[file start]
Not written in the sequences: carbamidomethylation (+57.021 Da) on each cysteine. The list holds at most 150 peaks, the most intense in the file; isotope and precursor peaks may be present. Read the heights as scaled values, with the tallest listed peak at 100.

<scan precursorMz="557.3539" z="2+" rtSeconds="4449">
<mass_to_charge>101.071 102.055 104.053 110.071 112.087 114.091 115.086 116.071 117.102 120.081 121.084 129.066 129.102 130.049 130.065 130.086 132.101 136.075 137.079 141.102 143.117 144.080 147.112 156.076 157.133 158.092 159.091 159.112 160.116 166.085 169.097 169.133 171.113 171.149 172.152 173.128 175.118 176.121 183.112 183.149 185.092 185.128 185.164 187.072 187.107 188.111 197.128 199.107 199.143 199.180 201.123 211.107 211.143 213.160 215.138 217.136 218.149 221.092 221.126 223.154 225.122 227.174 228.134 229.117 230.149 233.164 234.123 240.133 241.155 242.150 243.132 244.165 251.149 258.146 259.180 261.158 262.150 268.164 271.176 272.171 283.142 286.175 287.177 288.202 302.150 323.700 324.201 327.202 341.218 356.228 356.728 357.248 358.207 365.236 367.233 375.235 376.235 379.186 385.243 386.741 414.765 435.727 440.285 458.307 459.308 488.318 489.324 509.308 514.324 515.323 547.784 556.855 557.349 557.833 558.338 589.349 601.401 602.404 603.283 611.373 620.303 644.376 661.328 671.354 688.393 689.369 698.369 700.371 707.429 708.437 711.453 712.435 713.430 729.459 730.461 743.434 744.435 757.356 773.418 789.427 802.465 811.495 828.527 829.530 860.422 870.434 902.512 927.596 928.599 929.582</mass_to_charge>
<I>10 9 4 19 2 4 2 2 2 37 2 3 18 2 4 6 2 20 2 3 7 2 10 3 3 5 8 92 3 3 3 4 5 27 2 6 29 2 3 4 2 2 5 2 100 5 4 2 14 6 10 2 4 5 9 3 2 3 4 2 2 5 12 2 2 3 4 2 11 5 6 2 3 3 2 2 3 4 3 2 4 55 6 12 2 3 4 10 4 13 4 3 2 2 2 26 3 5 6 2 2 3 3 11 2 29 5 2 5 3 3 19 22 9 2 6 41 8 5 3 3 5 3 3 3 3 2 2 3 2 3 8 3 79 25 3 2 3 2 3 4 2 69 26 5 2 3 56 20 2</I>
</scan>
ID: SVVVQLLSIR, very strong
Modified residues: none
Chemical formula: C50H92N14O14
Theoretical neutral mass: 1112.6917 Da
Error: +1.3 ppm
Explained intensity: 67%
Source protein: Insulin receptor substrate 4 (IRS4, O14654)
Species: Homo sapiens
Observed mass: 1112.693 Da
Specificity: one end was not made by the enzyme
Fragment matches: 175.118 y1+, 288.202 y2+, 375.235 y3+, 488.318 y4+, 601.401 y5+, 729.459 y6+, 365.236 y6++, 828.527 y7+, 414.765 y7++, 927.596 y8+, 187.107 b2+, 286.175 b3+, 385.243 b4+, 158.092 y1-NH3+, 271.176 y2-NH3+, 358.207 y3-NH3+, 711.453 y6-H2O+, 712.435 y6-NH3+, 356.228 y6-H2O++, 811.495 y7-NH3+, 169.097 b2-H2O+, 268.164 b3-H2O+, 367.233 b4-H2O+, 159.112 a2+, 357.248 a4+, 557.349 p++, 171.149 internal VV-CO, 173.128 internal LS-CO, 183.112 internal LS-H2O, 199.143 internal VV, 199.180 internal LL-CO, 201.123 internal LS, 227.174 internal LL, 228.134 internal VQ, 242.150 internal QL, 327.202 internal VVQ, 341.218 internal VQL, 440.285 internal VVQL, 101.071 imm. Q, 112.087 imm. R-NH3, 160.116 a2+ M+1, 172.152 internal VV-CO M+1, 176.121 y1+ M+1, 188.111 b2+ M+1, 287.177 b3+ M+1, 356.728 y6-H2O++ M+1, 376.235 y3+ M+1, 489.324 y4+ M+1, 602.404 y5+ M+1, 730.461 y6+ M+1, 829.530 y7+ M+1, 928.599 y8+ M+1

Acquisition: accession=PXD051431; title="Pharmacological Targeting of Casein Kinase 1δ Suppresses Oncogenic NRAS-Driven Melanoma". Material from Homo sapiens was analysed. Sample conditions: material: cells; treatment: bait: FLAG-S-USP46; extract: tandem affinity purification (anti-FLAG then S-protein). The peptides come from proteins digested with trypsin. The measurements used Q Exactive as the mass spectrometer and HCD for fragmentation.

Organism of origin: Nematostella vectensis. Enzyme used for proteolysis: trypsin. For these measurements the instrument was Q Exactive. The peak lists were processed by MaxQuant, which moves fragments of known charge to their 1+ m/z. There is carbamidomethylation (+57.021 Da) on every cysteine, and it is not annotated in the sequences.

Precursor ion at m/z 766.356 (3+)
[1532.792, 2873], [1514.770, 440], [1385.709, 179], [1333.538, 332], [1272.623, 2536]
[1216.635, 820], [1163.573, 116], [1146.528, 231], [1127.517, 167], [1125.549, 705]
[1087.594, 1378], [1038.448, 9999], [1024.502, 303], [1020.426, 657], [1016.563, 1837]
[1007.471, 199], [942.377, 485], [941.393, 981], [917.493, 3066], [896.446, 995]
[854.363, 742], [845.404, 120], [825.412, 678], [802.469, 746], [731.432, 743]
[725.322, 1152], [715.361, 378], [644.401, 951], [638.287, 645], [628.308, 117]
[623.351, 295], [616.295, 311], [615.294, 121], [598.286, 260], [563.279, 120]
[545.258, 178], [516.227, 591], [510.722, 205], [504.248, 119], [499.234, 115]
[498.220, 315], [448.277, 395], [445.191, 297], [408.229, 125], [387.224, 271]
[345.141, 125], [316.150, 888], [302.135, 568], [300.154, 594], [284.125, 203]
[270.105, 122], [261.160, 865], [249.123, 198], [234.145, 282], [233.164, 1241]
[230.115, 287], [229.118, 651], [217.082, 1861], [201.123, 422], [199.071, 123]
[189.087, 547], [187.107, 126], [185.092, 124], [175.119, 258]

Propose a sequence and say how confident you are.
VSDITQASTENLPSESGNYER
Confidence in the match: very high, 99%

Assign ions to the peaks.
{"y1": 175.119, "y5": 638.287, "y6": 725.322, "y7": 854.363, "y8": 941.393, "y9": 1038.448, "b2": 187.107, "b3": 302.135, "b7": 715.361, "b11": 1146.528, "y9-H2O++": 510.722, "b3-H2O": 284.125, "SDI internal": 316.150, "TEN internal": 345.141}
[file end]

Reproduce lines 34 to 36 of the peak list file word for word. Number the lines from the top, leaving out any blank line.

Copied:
VSDITQASTENLPSESGNYER
Confidence in the match: very high, 99%

Assign ions to the peaks.